Motts, Roeblings, Ruslings, Switliks and Taylors are but a few of the families represented.

The ravages of the Civil War are reflected in the close to 1,000 graves of veterans of the Union forces. Many Civil War veterans lie buried in the plot set aside for members of the Grand Army of the Republic, others are scattered elsewhere around the cemetery, as in the case of Lieutenant DeKlyn Lalor, Major General Gershom Mott and General George B. McClellan. McClellan, the general who commanded the Army of the Potomac and later became Governor of New Jersey (1878-81), was buried at Riverview Cemetery in 1885. His remains rest beneath a monumental granite shaft raised in his memory at the highest central point of the cemetery.

Who Lies There?
Riverview Cemetery sprawls over an area of almost 50 acres and is estimated to contain perhaps as many as 70,000 graves. The cemetery is still in active use and is respectfully maintained by the Riverview Cemetery Corporation, whose office is located on Centre Street. A genealogical sample of the cemetery’s extraordinary history and mortuary aesthetic is offered below …… but, better still, walk over and experience the place in person.
 
Erected 2004 by New Jersey Department of Transportation.
 
Topics and series. This historical marker is listed in these topic lists: Cemeteries & Burial Sites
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Colonial EraSettlements & SettlersWar, US Civil. In addition, it is included in the Quakerism ⛪ series list.
 
Location. 40° 11.724′ N, 74° 45.426′ W. Marker is in Trenton, New Jersey, in Mercer County. Marker can be reached from New Jersey Route 29. This marker is in South River Walk park which is built over top of Route 29. Touch for map. Marker is in this post office area: Trenton NJ 08611, United States of America. Touch for directions.
 
Other nearby markers. At least 8 other markers are within walking distance of this marker. A Natural Magnet for Native Americans (within shouting distance of this marker); Shipping on the Delaware (about 400 feet away, measured in a direct line); Ferries across the Delaware (about 600 feet away); South Riverwalk Park (approx. 0.2 miles away); Ice, Brewing and Bottles (approx. 0.2 miles away); Pre-17th Century Trenton Timeline (approx. 0.2 miles away); Europeans at the Falls of the Delaware (approx. 0.2 miles away); Quakers Lead the Settlement of West Jersey (approx. 0.2 miles away). Touch for a list and map of all markers in Trenton.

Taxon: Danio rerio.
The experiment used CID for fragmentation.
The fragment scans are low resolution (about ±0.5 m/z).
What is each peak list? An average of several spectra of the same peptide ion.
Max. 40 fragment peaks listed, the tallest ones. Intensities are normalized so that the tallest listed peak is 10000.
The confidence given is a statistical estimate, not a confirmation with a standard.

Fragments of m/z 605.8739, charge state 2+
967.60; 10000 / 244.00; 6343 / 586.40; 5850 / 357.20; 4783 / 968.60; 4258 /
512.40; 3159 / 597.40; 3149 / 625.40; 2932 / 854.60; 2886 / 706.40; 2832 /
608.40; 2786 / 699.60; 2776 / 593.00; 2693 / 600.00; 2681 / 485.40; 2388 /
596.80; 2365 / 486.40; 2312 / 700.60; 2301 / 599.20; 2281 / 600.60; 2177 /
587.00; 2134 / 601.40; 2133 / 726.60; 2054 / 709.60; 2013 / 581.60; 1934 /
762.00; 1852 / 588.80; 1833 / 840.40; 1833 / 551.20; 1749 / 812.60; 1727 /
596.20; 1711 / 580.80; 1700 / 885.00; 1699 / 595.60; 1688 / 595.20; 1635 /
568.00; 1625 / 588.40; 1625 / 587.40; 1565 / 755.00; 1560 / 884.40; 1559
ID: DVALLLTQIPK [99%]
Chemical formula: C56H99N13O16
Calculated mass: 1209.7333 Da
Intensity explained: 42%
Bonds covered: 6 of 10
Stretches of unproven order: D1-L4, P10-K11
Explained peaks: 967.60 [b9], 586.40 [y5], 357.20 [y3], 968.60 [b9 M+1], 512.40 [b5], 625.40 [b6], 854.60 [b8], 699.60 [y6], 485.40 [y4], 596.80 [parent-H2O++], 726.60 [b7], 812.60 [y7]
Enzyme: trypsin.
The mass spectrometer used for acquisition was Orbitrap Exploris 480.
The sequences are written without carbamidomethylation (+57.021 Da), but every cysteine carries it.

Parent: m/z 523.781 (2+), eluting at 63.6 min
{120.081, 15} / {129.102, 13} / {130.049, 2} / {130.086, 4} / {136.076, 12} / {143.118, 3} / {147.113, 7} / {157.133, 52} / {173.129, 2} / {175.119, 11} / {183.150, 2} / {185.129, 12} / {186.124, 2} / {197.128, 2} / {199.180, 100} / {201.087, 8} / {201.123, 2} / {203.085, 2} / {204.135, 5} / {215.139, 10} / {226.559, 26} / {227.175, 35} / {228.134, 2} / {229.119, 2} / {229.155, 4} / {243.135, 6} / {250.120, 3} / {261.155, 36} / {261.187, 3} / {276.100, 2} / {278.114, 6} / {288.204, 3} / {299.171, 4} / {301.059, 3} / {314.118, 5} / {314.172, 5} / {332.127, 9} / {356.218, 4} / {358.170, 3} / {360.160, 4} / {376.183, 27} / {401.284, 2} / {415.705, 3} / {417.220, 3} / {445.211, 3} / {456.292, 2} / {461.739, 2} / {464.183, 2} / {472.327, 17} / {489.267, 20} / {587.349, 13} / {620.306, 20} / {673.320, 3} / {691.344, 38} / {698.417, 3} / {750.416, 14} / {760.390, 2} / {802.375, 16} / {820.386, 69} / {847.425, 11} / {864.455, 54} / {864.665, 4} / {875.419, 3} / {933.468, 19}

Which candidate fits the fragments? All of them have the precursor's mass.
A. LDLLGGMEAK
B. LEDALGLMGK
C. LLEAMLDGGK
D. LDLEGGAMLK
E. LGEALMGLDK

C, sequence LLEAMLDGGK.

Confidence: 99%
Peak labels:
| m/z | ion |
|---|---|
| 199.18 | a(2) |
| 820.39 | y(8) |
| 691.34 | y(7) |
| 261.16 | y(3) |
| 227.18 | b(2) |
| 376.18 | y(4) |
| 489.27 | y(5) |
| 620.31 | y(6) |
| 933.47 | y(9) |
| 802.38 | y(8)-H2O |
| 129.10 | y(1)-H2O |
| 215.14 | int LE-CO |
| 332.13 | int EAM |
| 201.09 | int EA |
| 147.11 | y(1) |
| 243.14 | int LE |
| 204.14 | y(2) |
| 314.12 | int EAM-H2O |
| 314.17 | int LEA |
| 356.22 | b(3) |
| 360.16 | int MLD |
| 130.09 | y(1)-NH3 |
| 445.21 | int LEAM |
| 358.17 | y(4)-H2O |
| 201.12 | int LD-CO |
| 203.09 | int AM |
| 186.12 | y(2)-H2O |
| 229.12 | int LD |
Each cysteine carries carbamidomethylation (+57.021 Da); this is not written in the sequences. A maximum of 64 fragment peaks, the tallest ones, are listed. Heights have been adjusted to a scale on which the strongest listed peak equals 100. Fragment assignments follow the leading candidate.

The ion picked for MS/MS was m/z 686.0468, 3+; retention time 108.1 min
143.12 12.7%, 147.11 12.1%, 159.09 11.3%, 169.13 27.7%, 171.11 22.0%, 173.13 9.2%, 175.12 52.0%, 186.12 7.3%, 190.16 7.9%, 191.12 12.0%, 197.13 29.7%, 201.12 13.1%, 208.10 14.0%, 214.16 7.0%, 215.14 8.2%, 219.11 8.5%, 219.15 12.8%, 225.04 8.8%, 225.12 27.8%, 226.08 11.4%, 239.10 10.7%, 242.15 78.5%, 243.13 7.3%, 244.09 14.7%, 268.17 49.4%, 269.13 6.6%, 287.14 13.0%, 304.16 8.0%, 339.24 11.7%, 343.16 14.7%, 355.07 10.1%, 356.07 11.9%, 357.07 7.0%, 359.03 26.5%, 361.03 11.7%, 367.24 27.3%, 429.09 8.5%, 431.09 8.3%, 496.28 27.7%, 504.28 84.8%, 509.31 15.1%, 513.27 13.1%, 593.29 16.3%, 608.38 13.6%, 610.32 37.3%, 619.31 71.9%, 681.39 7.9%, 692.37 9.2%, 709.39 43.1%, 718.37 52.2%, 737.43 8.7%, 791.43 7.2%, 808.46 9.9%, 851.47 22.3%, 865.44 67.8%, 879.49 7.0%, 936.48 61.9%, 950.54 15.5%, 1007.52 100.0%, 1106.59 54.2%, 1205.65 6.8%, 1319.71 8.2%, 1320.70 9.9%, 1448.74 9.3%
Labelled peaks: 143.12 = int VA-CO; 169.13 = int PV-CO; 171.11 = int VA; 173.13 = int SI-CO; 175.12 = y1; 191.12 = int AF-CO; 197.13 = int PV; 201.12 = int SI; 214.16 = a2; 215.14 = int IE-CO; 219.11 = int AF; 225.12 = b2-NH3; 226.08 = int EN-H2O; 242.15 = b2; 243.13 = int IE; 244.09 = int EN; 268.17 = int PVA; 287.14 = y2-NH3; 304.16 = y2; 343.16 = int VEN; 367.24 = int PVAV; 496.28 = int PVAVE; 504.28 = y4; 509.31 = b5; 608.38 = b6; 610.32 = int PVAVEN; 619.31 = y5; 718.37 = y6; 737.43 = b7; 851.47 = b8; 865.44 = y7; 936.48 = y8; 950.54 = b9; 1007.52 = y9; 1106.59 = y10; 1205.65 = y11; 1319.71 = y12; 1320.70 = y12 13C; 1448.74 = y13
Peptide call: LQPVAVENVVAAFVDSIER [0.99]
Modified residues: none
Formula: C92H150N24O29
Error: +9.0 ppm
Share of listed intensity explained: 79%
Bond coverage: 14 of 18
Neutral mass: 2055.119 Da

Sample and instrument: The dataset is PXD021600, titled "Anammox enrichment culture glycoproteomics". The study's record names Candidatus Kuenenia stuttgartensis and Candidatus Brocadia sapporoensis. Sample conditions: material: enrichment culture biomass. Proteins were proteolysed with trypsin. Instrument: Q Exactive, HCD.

More about this marker. The marker is at the southern edge of the southern half of the park. It faces its subject, Riverview Cemetery.
 
 
Credits. This page was last revised on February 3, 2021. It was originally submitted on December 21, 2007, by Gary Nigh of Trenton, New Jersey. This page has been viewed 2,633 times since then and 5 times this year. Last updated on February 2, 2021, by Carl Gordon Moore Jr. of North East, Maryland. Photos:   1, 2. submitted on December 21, 2007, by Gary Nigh of Trenton, New Jersey.   3. submitted on November 16, 2020, by Devry Becker Jones of Washington, District of Columbia. • Devry Becker Jones was the editor who published this page.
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Mar. 3, 2021